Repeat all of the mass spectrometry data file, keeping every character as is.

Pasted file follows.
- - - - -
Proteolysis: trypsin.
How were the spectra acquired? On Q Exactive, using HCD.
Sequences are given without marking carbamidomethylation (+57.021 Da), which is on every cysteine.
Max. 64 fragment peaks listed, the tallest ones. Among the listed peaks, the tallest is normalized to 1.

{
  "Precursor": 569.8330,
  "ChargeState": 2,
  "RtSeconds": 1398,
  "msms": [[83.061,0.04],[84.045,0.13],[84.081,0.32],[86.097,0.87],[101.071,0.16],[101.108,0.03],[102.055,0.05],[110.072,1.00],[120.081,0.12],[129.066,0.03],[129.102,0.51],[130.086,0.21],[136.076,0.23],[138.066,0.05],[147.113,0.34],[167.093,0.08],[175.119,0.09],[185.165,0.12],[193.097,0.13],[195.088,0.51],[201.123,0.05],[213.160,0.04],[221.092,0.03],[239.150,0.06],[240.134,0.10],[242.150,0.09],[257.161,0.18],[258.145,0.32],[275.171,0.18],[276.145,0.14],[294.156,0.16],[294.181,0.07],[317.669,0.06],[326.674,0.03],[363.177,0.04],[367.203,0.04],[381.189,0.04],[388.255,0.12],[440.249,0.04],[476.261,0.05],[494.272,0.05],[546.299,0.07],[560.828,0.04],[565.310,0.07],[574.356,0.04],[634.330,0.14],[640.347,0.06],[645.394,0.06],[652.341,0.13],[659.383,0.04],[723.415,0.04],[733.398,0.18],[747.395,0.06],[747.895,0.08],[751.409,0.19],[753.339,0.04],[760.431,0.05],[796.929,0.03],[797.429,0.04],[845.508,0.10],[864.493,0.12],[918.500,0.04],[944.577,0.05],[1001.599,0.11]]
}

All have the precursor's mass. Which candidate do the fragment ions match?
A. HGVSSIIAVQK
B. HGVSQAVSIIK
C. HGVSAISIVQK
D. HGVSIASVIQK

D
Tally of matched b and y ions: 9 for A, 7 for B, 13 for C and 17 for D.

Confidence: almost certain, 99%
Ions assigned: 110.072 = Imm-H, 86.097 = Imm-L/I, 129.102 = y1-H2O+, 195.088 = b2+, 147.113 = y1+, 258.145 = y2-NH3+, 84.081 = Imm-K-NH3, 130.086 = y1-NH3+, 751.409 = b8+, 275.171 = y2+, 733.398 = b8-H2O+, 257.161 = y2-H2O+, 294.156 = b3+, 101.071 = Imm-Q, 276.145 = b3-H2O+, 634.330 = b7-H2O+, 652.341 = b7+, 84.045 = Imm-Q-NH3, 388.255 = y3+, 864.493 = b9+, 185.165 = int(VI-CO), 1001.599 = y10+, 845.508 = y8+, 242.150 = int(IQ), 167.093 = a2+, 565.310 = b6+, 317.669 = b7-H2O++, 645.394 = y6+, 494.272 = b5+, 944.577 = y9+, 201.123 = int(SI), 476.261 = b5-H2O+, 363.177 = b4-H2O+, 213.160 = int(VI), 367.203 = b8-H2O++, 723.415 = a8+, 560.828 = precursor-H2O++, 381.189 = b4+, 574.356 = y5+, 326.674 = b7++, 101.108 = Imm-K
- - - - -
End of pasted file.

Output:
Proteolysis: trypsin.
How were the spectra acquired? On Q Exactive, using HCD.
Sequences are given without marking carbamidomethylation (+57.021 Da), which is on every cysteine.
Max. 64 fragment peaks listed, the tallest ones. Among the listed peaks, the tallest is normalized to 1.

{
  "Precursor": 569.8330,
  "ChargeState": 2,
  "RtSeconds": 1398,
  "msms": [[83.061,0.04],[84.045,0.13],[84.081,0.32],[86.097,0.87],[101.071,0.16],[101.108,0.03],[102.055,0.05],[110.072,1.00],[120.081,0.12],[129.066,0.03],[129.102,0.51],[130.086,0.21],[136.076,0.23],[138.066,0.05],[147.113,0.34],[167.093,0.08],[175.119,0.09],[185.165,0.12],[193.097,0.13],[195.088,0.51],[201.123,0.05],[213.160,0.04],[221.092,0.03],[239.150,0.06],[240.134,0.10],[242.150,0.09],[257.161,0.18],[258.145,0.32],[275.171,0.18],[276.145,0.14],[294.156,0.16],[294.181,0.07],[317.669,0.06],[326.674,0.03],[363.177,0.04],[367.203,0.04],[381.189,0.04],[388.255,0.12],[440.249,0.04],[476.261,0.05],[494.272,0.05],[546.299,0.07],[560.828,0.04],[565.310,0.07],[574.356,0.04],[634.330,0.14],[640.347,0.06],[645.394,0.06],[652.341,0.13],[659.383,0.04],[723.415,0.04],[733.398,0.18],[747.395,0.06],[747.895,0.08],[751.409,0.19],[753.339,0.04],[760.431,0.05],[796.929,0.03],[797.429,0.04],[845.508,0.10],[864.493,0.12],[918.500,0.04],[944.577,0.05],[1001.599,0.11]]
}

All have the precursor's mass. Which candidate do the fragment ions match?
A. HGVSSIIAVQK
B. HGVSQAVSIIK
C. HGVSAISIVQK
D. HGVSIASVIQK

D
Tally of matched b and y ions: 9 for A, 7 for B, 13 for C and 17 for D.

Confidence: almost certain, 99%
Ions assigned: 110.072 = Imm-H, 86.097 = Imm-L/I, 129.102 = y1-H2O+, 195.088 = b2+, 147.113 = y1+, 258.145 = y2-NH3+, 84.081 = Imm-K-NH3, 130.086 = y1-NH3+, 751.409 = b8+, 275.171 = y2+, 733.398 = b8-H2O+, 257.161 = y2-H2O+, 294.156 = b3+, 101.071 = Imm-Q, 276.145 = b3-H2O+, 634.330 = b7-H2O+, 652.341 = b7+, 84.045 = Imm-Q-NH3, 388.255 = y3+, 864.493 = b9+, 185.165 = int(VI-CO), 1001.599 = y10+, 845.508 = y8+, 242.150 = int(IQ), 167.093 = a2+, 565.310 = b6+, 317.669 = b7-H2O++, 645.394 = y6+, 494.272 = b5+, 944.577 = y9+, 201.123 = int(SI), 476.261 = b5-H2O+, 363.177 = b4-H2O+, 213.160 = int(VI), 367.203 = b8-H2O++, 723.415 = a8+, 560.828 = precursor-H2O++, 381.189 = b4+, 574.356 = y5+, 326.674 = b7++, 101.108 = Imm-K